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BY ROBERT FARLAND
Martial arts were introduced into the norther provinces during the fourth century. At first practiced on temple grounds. Its practice soon spread to include self protection because these were violent and uncertain times marked by intense quarreling and fighting amoung the three kingdoms of Korea. After a long struggle Silla emerged victorious and in 668 AD all three kingdoms were united.
In Silla a group known as the Hwa Rang developed. They were a select band of young members of nobility organized by King Chinhung. They received instruction in religion, dance, literature, arts, and sciences and they were also taught the arts of warfare.
- Loyalty to ones country.
- Loyalty to ones parents.
- Trust in brotherhood among friends.
- Courage never to retreat in the face of the enemy.
- Justice to never take a life without cause.
In 935 AD Silla was overthrown by the warlord Kyong-Hum who founded the kingdom of Koryo from which the western name for Korea is derived. During this period Koryo remained strong in martial spirit and produced the finest solders in Korea History.
After 500 years of rule (935-1392) the Koryo Dynasty declined and was replaced by the Yi Dynasty (1392-1910) which held learning and scholarship in high esteem than martial arts. During this time all arms privately owned were collected and recast to agricultural tools.
During the Fifteenth century the Korean alphabet (hangul) was developed, although Chinese continued to be the official language as was Latin in Europe. The compilation of Tonggu Tonggam a history of Korea began in 1458. A book titled Muye DoBo Tongji documenting martial arts techniques was written. This is the only written historical record of ancient martial arts practiced in ancient Korea.
In 1874 the United States Navy invaded Korea to open Korea to United States trade. Unfortunately the navy failed to communicate with any of the Korean Military. The resistance would never show themselves. The United States had already forced Japan to sign trade agreements with the west a few years earlier.
In 1876 Japan invaded Korea for the same reason, the result was a trade agreement with the west and the United States government allowed Japan to annex Korea. In 1876 Japan removed the ruling members of the Yi Dynasty and replaced it with a Japanese colonial Government. In 1895 Japan formally annexed Korea, and renamed her Chosan, Everything that was Korea was ordered to be changed, language, religion, customs, games, sports, and all forms of entertainment. Koreans were ordered to stop martial arts training.
In 1910 the Japanese colonial rulers burned over 300,000 Korean books after it announced to the world the Korean Peninsula was part of Japan. Japan had done exactly the same thing to the Ry Kyu Islands (Okinawa) three years earlier. In 1922 Ginchin Funkoshi’s Okinawan Karte-Do was accepted by authorities at the Botoku Kai in Kyoto Japan after all linkage to China was removed and the Japanese style Gi & belt ranking was accpeted. This helped Korea Martial Practitioners with a system that was acceptable to the colonial government.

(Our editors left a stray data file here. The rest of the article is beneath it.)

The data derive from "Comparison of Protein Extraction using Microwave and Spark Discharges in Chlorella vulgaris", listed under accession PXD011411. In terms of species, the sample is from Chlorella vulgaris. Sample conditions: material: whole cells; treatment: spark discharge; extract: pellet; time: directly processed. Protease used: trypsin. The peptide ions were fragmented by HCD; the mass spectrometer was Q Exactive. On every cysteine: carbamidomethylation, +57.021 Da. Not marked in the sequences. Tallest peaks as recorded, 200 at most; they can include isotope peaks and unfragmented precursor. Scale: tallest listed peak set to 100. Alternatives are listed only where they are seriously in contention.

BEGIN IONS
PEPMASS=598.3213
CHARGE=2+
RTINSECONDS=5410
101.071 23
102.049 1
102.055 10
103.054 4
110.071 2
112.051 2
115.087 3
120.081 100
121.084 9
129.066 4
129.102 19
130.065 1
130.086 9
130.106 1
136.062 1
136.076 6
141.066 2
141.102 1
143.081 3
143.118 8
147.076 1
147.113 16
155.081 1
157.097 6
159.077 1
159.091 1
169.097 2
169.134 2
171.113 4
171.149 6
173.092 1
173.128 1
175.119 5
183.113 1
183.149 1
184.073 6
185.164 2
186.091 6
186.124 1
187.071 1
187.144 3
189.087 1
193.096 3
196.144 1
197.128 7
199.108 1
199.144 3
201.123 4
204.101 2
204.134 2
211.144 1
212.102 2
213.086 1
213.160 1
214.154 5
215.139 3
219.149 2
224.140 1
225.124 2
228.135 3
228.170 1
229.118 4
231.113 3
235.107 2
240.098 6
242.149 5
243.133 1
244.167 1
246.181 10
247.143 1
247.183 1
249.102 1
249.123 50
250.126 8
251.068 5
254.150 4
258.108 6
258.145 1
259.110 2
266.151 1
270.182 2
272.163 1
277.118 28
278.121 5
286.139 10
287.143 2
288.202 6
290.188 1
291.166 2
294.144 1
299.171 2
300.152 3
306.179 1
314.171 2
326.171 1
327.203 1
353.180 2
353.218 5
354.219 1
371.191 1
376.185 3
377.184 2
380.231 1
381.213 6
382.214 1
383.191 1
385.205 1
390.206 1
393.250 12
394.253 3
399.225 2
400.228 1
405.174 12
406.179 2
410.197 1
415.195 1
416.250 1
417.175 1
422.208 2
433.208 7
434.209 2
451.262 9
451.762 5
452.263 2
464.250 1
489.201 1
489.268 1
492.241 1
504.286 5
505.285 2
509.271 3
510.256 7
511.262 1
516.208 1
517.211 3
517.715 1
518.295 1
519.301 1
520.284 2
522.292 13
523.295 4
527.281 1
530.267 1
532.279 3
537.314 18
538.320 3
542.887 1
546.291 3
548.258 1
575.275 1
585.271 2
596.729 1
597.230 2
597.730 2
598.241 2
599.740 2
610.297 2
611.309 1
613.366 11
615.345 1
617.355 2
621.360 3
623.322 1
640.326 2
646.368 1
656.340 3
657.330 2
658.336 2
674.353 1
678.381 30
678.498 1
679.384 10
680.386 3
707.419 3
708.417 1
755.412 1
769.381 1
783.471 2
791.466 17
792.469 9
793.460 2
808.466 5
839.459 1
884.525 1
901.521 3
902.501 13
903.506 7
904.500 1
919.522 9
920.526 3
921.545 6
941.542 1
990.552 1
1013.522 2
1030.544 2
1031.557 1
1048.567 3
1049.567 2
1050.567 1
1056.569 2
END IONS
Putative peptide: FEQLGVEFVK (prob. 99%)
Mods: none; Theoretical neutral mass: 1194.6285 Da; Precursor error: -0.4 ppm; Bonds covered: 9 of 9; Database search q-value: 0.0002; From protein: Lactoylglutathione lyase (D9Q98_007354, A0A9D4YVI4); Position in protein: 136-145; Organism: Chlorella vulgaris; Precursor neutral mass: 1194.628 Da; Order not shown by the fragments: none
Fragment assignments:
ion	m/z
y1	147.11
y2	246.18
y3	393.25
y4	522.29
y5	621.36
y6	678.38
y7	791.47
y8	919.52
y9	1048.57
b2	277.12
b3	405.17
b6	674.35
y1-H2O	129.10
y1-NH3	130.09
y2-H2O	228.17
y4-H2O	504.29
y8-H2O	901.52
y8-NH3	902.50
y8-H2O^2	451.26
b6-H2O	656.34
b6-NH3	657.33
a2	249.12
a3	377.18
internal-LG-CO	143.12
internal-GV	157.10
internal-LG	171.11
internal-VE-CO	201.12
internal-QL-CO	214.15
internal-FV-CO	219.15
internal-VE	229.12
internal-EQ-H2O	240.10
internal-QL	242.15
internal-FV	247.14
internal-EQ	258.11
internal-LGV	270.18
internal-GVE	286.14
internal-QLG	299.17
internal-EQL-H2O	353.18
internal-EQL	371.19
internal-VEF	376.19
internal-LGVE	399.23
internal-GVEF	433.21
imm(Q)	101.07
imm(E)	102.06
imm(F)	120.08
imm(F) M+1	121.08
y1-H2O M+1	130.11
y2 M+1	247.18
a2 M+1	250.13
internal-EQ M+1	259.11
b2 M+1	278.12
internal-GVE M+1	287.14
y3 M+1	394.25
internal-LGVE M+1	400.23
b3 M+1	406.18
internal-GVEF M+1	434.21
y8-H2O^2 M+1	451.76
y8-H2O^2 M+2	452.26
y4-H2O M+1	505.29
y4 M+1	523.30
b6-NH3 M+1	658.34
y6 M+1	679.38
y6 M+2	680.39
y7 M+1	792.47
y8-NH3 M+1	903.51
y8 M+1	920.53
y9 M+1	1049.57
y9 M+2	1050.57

From 1922 to 1945 Japanese “Karate” dominated Korea. Korean styles could not be openly practiced. It was also during this period that many Koreans migrated to China & Japan to work or study. At the end of World War II many of these people returned to Korea and along with instructors already in Korea taught their respective styles of martial arts.
After 80 years of Japanese colonial rule much was lost of traditional Korean Arts. Original Korean Arts: Tae Kyon – Soo Bak – Kwon Bub. It is also likely that other arts may have been practiced in temples & in royal courts during ancient times.
During the Korean War (1950 to 1953), many Korean instructors were killed in action. Following the war the government of South Korea began a movement to rebuild itself to its past greatness and to resurrect Korean culture. All traces of Japanese & Chinese influence would have to be removed. Government officials suggested government support to those that were unifying martial arts & a movement was afoot to unify the countries fragmented Kwans (schools).
KWANS THAT EXISTED AROUND 1945
|MOO DUK KWAN||HWANG KEE||SEOUL||INSTITUTION OF MARTIAL VIRTUE|
|JI DO KWAN||YUN KWEI BYONG||SEOUL||SCHOOL OF WISDOM|
|CHANG MOO KWAN||LEE NAM SAK||SEOUL||MARTIAL TRAINING SCHOOL|
|SONG MOO KWAN||NO BYONG JIK||KAE SUNG||UNKNOWN|
|SANG MO KWAN||BYUNG JICK RO||SEOUL||UNKNOWN|
|CHUNG DO KWAN||WON KOOK LEE||SEOUL||GYM OF BLUE WAVE|
|ON DO KWAN||CHOI HONG HI||KANG NUNG||GYM OF MY WAY|
In 1955 most of the Kwans unified under the name of Tae Kwon Do with General Choi Hong Hi as President. During the 1960’s & 1970’s differences in the direction of Tae Kwon Do arose, and as a result the international Tae Kwon Do Federation (ITF) took on a traditional focus and the Word Tae Kwon Do Federation (WTF) refocused with a priority for Olympic competition. Since that time, other TKD organizations have also developed.
ORIGIN OF EAST COAST TAE KWON DO ASSOCIATION
In 1964 Mr. Stuart Allen, while in the service, studied Tae Kwon Do from Mr. Park Won Ha at Tong Du Chon, Korea. Upon returning to the United States at the end of his service time, Mr. Allen opened his first Dojang on Washington Street in Providence, Rhode Island.
In 1973 Mr. Allen and Mr. Dan Zarbo opened their new school on Duke Street in East Greenwich, RI. This school remained open through the early 1980’s with a few different instructors taking over as older instructors moved or retired.
In the early 1980’s East Coast Tae Kwon Do Association was founded by a couple black belt students and Mr. Allen and Mr. Zarbo.
In 2010, Mr. Norman Wrigley opened his first TKD School in Altoona, IA naming it after the association from which he trained under, “East Coast Tae Kwon Do”.